Amp designer Bruce Egnater has been in the biz for three decades now,
and he is perhaps best known for the tone tweaker’s nirvana he created
with his Egnater Modules— swappable tube preamps that plug directly
into a special tube power-amp chassis. It’s a design that both Egnater
and Randall (with its MTS series amps) still employ. Egnater’s new
Tourmaster amps aren’t of the modular variety, but with four completely
independent channels, and a slew of thoughtful features, the Tourmaster
aims to give you a ton of tonal flexibility in a bulletproof,
gig-worthy package. I tested both the 2x12 combo and 4x12 Tourmaster
half-stack with a Fender Telecaster and Stratocaster, as well as a
Gibson Les Paul and SG, and a PRS SC 245.The imported Tourmaster is a handsome, well-constructed tone machine. The beige/black color scheme is sweet as hell, and the Tolex covering on the Baltic birch cabinet is flawless. The amp’s color scheme also carries over to the grille cloth, which, along with the Brit-styled white piping, is a nice touch. Included with the Tourmaster is a rugged six-button footswitch that controls channel switching as well as Reverb and Effects Loop on/off.
The hippest feature of the Tourmaster is the Power Grid wattage control. Basically, this function allows you to set the output wattage for each of the amp’s four channels. First, you decide if you want the amp’s max power at 100 watts or 50 watts via the Half-Power switch located next to the Power Grid. Set this switch to 100 watts, and you can choose between 100, 50, or 20 watts. Set it to 50 watts, and you can choose between 50, 25, or ten watts.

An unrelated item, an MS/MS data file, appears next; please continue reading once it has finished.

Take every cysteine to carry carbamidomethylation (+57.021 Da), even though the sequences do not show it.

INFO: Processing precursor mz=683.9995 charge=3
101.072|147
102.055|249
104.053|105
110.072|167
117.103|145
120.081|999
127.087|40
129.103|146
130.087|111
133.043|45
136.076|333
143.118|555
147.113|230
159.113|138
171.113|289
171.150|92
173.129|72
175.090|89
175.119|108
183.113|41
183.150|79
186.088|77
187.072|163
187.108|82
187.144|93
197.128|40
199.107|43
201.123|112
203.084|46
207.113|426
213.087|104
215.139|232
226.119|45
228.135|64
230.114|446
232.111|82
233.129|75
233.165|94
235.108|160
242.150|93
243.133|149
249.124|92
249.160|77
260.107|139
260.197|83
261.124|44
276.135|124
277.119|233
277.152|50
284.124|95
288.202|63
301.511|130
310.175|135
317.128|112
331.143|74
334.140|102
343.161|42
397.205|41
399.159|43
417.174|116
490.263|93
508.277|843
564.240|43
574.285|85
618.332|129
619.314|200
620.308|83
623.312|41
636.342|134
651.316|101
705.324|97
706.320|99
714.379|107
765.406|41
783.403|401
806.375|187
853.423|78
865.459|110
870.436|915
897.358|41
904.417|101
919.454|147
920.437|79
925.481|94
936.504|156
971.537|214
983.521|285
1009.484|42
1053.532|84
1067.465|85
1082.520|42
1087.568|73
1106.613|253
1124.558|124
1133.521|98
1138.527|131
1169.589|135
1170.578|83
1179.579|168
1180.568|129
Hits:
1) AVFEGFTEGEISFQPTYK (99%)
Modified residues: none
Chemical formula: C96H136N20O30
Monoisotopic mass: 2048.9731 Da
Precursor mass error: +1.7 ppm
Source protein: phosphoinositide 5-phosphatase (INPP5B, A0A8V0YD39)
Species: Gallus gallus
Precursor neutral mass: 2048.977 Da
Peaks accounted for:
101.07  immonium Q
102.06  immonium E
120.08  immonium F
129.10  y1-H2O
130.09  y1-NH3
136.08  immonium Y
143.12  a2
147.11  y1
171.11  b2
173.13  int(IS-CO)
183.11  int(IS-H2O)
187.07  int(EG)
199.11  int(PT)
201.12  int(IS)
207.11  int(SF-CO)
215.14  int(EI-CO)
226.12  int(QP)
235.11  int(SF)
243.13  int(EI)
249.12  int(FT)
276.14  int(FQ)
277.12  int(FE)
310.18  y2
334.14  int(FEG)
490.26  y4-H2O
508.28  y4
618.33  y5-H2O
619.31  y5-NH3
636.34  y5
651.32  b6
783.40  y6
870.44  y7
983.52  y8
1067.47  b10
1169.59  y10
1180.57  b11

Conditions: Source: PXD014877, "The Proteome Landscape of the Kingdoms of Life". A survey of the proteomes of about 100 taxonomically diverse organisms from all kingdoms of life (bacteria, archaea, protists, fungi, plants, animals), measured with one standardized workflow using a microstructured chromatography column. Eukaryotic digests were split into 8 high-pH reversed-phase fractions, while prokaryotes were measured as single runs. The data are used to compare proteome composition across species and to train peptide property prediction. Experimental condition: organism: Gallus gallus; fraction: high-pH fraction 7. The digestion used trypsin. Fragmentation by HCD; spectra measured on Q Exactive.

Plugging in a Gibson SG, and dialing in a clean tone on the Tourmaster’s first channel, I was actually taken aback with how easy it was to pull crystalline tones from a humbucker-equipped guitar. Suffice to say that Strats and Teles yielded even more shimmering top-end detail, but the Tourmaster was able to deliver bold, fairly complex clean tones with every guitar I used. Even with the Gain control cranked, this channel stayed pretty darn clean unless I really dug in with a heavy attack. With the Voicing switch set to Classic, the tones are decidedly British, with a strong barky midrange and cantankerous top-end bite. Back off your picking attack, however, and the notes pop and ping with wonderful clarity. Lay into your guitar, and a subtle crunch enters the picture for a complex “in-between” tone.
Switching to Channel Two, the tonal character is a lot like Channel One, except it has a tad more delectable grind that ebbs and flows with your picking attack or your guitar’s volume setting. Again, these tones are more British than the typical Fender clean thing, as they exhibit a brutish yet musical toughness that still sports a healthy dynamic range—from Sticky Fingers-era Keef to a mildly overdriven chime akin to the Edge’s. While I preferred leaving the Voicing switch in Classic mode and using the Contour control to adjust the mids, I found myself actually getting everything I needed without the Contour control engaged.